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Hey I guess you're right, I'm overreacting I suppose. I guess its not terrible in time compared to some other places, but the fact that Virginia has better access to Dulles, the international airport, is just bad for DC business. Remember, the two area are still sort of competing with each other and I would prefer if DC prevail over the suburbs in the future, not the other way around because I prefer urban centralization over decentralization.. Also, an express train to the airport has a high prestige factor worldwide. I wanted an express link given the once-in-a-lifetime opportunity to do that. I thought that it would help get DC more connected to overseas markets and make it more desirable for business like the Dulles corridor has become. However, i get it that its probably too difficult to do.
I am with you. I want DC to grow more than Virginia suburbs(even if they are densifying). I would also love the option of an express train. Nothing is more calming when traveling on trains than knowing you aren't bothering other people with your luggage when you see everyone around you has luggage too. I don't know the thinking that went into this, but I am assuming it came down to money(of course).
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  #1278  
Old Posted Aug 2, 2019, 8:25 PM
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I also agree that a fast train to Dulles would have been the bees knees. Couldn't wait to try it out from downtown DC to catch a flight to London, but I learnt that it's nearly an hour. No thanks. Shame they only cater to the Tysons crowd. Now I have no real need to use it.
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  #1279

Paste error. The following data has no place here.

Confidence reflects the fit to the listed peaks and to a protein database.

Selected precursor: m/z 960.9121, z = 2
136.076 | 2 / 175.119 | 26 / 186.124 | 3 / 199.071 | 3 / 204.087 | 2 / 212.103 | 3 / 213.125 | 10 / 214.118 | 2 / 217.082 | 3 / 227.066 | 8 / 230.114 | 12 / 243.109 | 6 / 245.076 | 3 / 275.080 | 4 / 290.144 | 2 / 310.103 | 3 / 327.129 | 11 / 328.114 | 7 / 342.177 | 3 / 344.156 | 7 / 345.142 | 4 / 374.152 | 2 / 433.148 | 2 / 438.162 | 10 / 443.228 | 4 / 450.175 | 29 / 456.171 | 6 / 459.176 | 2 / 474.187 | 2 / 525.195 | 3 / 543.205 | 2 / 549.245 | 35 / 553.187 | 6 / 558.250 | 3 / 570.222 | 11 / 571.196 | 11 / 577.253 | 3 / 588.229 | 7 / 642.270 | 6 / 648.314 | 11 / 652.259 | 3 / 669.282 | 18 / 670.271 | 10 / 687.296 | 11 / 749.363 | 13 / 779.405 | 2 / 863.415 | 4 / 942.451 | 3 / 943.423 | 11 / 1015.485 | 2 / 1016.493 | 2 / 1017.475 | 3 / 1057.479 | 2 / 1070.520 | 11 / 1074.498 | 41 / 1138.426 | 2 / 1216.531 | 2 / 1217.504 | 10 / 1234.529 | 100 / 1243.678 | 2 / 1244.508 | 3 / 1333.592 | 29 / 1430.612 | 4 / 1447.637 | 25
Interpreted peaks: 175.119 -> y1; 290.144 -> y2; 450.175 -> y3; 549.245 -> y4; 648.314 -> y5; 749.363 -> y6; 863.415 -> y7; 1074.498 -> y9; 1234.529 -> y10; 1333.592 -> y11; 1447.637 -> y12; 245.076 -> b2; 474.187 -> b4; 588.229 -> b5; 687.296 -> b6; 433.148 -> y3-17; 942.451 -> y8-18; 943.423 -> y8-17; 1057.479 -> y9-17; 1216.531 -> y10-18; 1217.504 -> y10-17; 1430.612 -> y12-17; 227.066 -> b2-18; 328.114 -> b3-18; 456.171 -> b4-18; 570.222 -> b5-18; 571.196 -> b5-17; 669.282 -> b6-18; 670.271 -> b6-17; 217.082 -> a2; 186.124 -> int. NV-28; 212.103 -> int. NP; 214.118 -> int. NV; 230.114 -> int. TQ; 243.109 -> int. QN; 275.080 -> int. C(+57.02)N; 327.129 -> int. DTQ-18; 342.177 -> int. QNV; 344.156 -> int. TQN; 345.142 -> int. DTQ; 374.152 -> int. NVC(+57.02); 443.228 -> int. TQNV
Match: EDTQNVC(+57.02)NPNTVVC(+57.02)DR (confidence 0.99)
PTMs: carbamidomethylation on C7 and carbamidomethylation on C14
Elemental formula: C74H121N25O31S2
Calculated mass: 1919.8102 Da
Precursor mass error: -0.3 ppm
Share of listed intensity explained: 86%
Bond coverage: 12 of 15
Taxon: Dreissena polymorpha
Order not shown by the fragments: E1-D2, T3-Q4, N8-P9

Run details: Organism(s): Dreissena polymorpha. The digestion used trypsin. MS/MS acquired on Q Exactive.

Old Posted Aug 3, 2019, 3:09 AM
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I also agree that a fast train to Dulles would have been the bees knees. Couldn't wait to try it out from downtown DC to catch a flight to London, but I learnt that it's nearly an hour. No thanks. Shame they only cater to the Tysons crowd. Now I have no real need to use it.
It's 11PM right now and the travel time by car is 39 minutes.
Uber would cost what...30-40 dollars? So the train would be a lot cheaper and only take about 20 minutes longer...at 11pm.
It's 35-55 minutes during normal Monday mornings at 730.

The time savings aren't that great when you consider costs. If DC's metro had a flat cost it would be a no-brainer. For me personally, if the train costs like 5-10 bucks and an uber costs something like 30-40 dollars and could potentially take longer than the train, I pick train.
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  #1280  
Old Posted Aug 3, 2019, 2:28 PM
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Originally Posted by 202_Cyclist View Post
The biggest mistake with the Dulles metro extension is that it is elevated through most of Tysons and wasn't built as a tunnel.
Curious as to why? Personally I prefer being above ground.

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Originally Posted by aquablue View Post
Shame they only cater to the Tysons crowd. Now I have no real need to use it.
DC is part of a region. Anyway for me it is two trains and a bus; soon it will be just two trains. If that 2nd train stops along the way so be it.